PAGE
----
Tuesday, February 19, 2013
Hope in Troubled Times
Recently a woman who is good friend of mine and with whom I have been in regular correspondence wrote to me of the following concern: "I'm worried about the future. There is so much pain, mental illness, family breakdown and loss of faith. We need God now more than ever. We need a moral compass."
She is absolutely correct in making this assertion. I share in it 100%. The challenge for us is to answer the question, "What do we do about it?" The answer, I believe, is to call on the Lord to fill us with Christian hope. Hope, along with faith and love (charity) is one of the three theological virtues, virtues given us by God and that relate us to God. But what is hope? I'll begin by saying what it is not. It is not optimism. Optimism is based on actual reasons which point to a positive outcome. It is the proverbial belief that "the glass is half full." The Catechism of the Church, # 1818, defines hope in the following way,"The virtue of hope responds to the aspiration to happiness which God has placed in the heart of every man; it takes up the hopes that inspire men's activities and purifies them so as to order them to the Kingdom of heaven; it keeps man from discouragement; it sustains him during times of abandonment; it opens up his heart in expectation of eternal beatitude. Buoyed up by hope, he is preserved from selfishness and led to the happiness that flows from charity."
Practically speaking how does this play itself out in our everyday lives. I suggest the following:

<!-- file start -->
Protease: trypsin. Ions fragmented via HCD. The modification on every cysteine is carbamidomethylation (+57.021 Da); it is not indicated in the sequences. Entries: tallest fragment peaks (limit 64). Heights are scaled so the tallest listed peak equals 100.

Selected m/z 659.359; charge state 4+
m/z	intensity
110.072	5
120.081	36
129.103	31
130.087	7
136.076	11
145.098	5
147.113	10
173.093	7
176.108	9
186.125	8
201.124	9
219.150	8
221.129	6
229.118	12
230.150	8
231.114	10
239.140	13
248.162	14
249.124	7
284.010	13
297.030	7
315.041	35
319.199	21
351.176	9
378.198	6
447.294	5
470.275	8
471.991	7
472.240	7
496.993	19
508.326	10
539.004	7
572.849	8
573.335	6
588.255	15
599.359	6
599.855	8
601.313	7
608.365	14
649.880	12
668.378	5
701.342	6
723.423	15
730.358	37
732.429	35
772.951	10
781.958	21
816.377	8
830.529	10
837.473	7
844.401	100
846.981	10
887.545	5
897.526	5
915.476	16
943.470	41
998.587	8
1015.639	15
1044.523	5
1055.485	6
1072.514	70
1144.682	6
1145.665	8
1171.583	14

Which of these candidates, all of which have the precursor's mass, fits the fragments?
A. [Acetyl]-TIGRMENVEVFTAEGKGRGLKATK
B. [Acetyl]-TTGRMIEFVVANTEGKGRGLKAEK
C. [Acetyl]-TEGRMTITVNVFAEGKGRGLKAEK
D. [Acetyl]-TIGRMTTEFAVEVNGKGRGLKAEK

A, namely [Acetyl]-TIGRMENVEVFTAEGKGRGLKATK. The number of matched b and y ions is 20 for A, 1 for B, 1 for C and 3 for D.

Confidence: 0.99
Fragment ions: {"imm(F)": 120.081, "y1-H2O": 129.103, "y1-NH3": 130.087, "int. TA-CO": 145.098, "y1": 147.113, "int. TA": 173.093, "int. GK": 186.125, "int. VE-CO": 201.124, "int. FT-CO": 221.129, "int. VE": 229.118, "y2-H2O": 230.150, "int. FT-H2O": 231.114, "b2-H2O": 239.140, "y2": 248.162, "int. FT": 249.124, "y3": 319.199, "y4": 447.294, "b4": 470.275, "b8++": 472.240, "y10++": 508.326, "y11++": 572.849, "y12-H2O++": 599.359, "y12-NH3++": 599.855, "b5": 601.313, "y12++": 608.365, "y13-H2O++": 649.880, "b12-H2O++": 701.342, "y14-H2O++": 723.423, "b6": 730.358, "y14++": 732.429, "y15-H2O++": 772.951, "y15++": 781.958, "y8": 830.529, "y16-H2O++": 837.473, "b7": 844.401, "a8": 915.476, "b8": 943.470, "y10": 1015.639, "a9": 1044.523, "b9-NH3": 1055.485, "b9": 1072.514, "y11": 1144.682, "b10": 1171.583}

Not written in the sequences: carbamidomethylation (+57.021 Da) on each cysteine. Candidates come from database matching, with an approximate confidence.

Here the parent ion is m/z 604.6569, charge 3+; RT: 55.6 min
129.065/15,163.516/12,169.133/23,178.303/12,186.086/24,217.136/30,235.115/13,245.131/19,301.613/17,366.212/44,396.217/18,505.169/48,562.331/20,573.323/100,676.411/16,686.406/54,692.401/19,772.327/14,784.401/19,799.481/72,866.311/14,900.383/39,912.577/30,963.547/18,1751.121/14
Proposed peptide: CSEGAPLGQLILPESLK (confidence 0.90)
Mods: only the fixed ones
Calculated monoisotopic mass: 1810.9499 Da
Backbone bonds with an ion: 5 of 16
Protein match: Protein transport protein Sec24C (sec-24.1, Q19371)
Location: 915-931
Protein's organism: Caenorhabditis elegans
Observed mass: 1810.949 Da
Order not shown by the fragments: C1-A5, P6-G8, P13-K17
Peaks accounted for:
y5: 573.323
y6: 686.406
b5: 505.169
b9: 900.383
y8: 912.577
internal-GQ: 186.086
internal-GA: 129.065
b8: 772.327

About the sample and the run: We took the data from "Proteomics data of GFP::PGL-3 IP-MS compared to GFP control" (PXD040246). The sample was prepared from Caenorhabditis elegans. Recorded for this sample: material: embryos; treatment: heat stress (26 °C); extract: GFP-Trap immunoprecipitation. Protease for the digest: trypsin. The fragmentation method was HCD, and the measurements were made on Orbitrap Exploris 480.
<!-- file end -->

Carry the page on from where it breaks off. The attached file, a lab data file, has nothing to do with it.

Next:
1. It gives us the courage to face the truth of what is going on, to move beyond denial and a polyanna approach to the world. There are problems in our nation, in the world and even in the Church. From a strictly human perspective they threaten to swallow us up, but because we believe in the promise of the Reign of God we can face them believing that though evil may have its' moments it will not prevail.
2. Hope gives us the courage to act, to speak out, even though doing so may lead us to persecution, imprisonment and even death.
3. Even though everything we hold dear may shatter and fall apart Hope teaches us not that there won't be problems, sickness or even failure, but that a loving God will lead us through these things to something better, ultimately to eternal life, but even short of heaven there will be something good on the other side of the problem. This is the real challenge because at times it is so difficult to believe that.
4, Remember that there is nowhere in the Bible where God says that if you have deep faith, live a good life and pray everyday that there won't be problems. It does basically say that if we do these things God will not abandon us.
Not long ago a writer defined hope "not as believing that the glass is half full, but rather as believing that when it is bone-dry and empty that God will bring something good from it." (a paraphrase of an overheard quote.)
So let us with eyes wide open look at the daunting problems that face us and walk in hope with uplifted heads.
Finally, I will add, that there are signs of optimism as well, signs such as the deep faith of the Catholic students at Troy University here in Troy, AL where I am working this week. There are many others as well.